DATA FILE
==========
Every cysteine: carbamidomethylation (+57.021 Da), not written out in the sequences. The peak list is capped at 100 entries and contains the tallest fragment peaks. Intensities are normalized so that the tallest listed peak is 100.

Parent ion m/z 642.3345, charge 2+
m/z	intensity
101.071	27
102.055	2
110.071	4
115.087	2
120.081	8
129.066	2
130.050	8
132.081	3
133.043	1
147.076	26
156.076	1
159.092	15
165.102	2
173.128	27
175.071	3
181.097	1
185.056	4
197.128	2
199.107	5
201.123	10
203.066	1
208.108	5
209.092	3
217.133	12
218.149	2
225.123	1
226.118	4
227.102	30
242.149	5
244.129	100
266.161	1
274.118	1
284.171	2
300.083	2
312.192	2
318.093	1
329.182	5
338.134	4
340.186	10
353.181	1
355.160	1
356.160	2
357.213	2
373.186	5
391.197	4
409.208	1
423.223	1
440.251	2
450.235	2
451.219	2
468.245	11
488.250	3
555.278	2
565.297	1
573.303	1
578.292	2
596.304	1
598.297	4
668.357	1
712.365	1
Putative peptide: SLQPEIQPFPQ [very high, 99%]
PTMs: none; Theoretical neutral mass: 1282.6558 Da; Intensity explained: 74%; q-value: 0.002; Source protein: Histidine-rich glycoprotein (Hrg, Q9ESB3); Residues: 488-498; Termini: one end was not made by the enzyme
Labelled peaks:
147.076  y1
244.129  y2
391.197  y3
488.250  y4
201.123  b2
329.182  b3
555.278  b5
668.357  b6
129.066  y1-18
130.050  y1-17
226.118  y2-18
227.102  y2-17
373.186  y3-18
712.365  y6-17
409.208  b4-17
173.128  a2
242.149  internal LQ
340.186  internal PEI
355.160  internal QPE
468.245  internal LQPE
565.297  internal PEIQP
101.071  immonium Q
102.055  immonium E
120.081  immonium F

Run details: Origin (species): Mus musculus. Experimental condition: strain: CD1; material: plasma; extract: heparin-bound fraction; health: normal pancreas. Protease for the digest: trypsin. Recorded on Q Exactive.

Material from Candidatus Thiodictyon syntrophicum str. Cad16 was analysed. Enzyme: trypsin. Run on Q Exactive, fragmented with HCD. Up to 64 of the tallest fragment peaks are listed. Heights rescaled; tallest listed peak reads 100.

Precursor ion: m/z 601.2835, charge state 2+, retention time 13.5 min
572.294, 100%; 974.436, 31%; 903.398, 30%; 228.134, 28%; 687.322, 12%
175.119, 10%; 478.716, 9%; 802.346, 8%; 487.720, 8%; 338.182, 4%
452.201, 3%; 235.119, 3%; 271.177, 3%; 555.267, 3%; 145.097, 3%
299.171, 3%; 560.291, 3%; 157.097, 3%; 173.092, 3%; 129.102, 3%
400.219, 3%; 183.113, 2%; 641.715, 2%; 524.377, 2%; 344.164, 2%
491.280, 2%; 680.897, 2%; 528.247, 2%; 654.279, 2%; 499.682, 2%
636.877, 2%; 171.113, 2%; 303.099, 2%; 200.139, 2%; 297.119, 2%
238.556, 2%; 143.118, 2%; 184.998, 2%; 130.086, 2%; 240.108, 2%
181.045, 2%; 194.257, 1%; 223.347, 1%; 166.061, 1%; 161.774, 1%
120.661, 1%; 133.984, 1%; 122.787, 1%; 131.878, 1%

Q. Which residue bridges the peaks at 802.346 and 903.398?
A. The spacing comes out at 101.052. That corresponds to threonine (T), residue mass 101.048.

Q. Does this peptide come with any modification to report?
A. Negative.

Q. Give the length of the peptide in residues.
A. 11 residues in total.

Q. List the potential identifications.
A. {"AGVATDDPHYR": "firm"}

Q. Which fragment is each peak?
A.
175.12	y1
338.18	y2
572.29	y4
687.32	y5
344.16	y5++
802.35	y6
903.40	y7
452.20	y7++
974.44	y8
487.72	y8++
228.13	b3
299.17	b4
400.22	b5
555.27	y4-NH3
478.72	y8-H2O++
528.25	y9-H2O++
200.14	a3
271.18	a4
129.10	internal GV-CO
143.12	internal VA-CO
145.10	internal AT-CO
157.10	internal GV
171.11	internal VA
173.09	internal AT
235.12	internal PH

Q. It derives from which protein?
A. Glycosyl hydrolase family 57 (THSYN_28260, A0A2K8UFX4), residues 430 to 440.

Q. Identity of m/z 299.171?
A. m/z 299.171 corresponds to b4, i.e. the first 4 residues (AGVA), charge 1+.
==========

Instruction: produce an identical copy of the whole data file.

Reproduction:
Every cysteine: carbamidomethylation (+57.021 Da), not written out in the sequences. The peak list is capped at 100 entries and contains the tallest fragment peaks. Intensities are normalized so that the tallest listed peak is 100.

Parent ion m/z 642.3345, charge 2+
m/z	intensity
101.071	27
102.055	2
110.071	4
115.087	2
120.081	8
129.066	2
130.050	8
132.081	3
133.043	1
147.076	26
156.076	1
159.092	15
165.102	2
173.128	27
175.071	3
181.097	1
185.056	4
197.128	2
199.107	5
201.123	10
203.066	1
208.108	5
209.092	3
217.133	12
218.149	2
225.123	1
226.118	4
227.102	30
242.149	5
244.129	100
266.161	1
274.118	1
284.171	2
300.083	2
312.192	2
318.093	1
329.182	5
338.134	4
340.186	10
353.181	1
355.160	1
356.160	2
357.213	2
373.186	5
391.197	4
409.208	1
423.223	1
440.251	2
450.235	2
451.219	2
468.245	11
488.250	3
555.278	2
565.297	1
573.303	1
578.292	2
596.304	1
598.297	4
668.357	1
712.365	1
Putative peptide: SLQPEIQPFPQ [very high, 99%]
PTMs: none; Theoretical neutral mass: 1282.6558 Da; Intensity explained: 74%; q-value: 0.002; Source protein: Histidine-rich glycoprotein (Hrg, Q9ESB3); Residues: 488-498; Termini: one end was not made by the enzyme
Labelled peaks:
147.076  y1
244.129  y2
391.197  y3
488.250  y4
201.123  b2
329.182  b3
555.278  b5
668.357  b6
129.066  y1-18
130.050  y1-17
226.118  y2-18
227.102  y2-17
373.186  y3-18
712.365  y6-17
409.208  b4-17
173.128  a2
242.149  internal LQ
340.186  internal PEI
355.160  internal QPE
468.245  internal LQPE
565.297  internal PEIQP
101.071  immonium Q
102.055  immonium E
120.081  immonium F

Run details: Origin (species): Mus musculus. Experimental condition: strain: CD1; material: plasma; extract: heparin-bound fraction; health: normal pancreas. Protease for the digest: trypsin. Recorded on Q Exactive.

Material from Candidatus Thiodictyon syntrophicum str. Cad16 was analysed. Enzyme: trypsin. Run on Q Exactive, fragmented with HCD. Up to 64 of the tallest fragment peaks are listed. Heights rescaled; tallest listed peak reads 100.

Precursor ion: m/z 601.2835, charge state 2+, retention time 13.5 min
572.294, 100%; 974.436, 31%; 903.398, 30%; 228.134, 28%; 687.322, 12%
175.119, 10%; 478.716, 9%; 802.346, 8%; 487.720, 8%; 338.182, 4%
452.201, 3%; 235.119, 3%; 271.177, 3%; 555.267, 3%; 145.097, 3%
299.171, 3%; 560.291, 3%; 157.097, 3%; 173.092, 3%; 129.102, 3%
400.219, 3%; 183.113, 2%; 641.715, 2%; 524.377, 2%; 344.164, 2%
491.280, 2%; 680.897, 2%; 528.247, 2%; 654.279, 2%; 499.682, 2%
636.877, 2%; 171.113, 2%; 303.099, 2%; 200.139, 2%; 297.119, 2%
238.556, 2%; 143.118, 2%; 184.998, 2%; 130.086, 2%; 240.108, 2%
181.045, 2%; 194.257, 1%; 223.347, 1%; 166.061, 1%; 161.774, 1%
120.661, 1%; 133.984, 1%; 122.787, 1%; 131.878, 1%

Q. Which residue bridges the peaks at 802.346 and 903.398?
A. The spacing comes out at 101.052. That corresponds to threonine (T), residue mass 101.048.

Q. Does this peptide come with any modification to report?
A. Negative.

Q. Give the length of the peptide in residues.
A. 11 residues in total.

Q. List the potential identifications.
A. {"AGVATDDPHYR": "firm"}

Q. Which fragment is each peak?
A.
175.12	y1
338.18	y2
572.29	y4
687.32	y5
344.16	y5++
802.35	y6
903.40	y7
452.20	y7++
974.44	y8
487.72	y8++
228.13	b3
299.17	b4
400.22	b5
555.27	y4-NH3
478.72	y8-H2O++
528.25	y9-H2O++
200.14	a3
271.18	a4
129.10	internal GV-CO
143.12	internal VA-CO
145.10	internal AT-CO
157.10	internal GV
171.11	internal VA
173.09	internal AT
235.12	internal PH

Q. It derives from which protein?
A. Glycosyl hydrolase family 57 (THSYN_28260, A0A2K8UFX4), residues 430 to 440.

Q. Identity of m/z 299.171?
A. m/z 299.171 corresponds to b4, i.e. the first 4 residues (AGVA), charge 1+.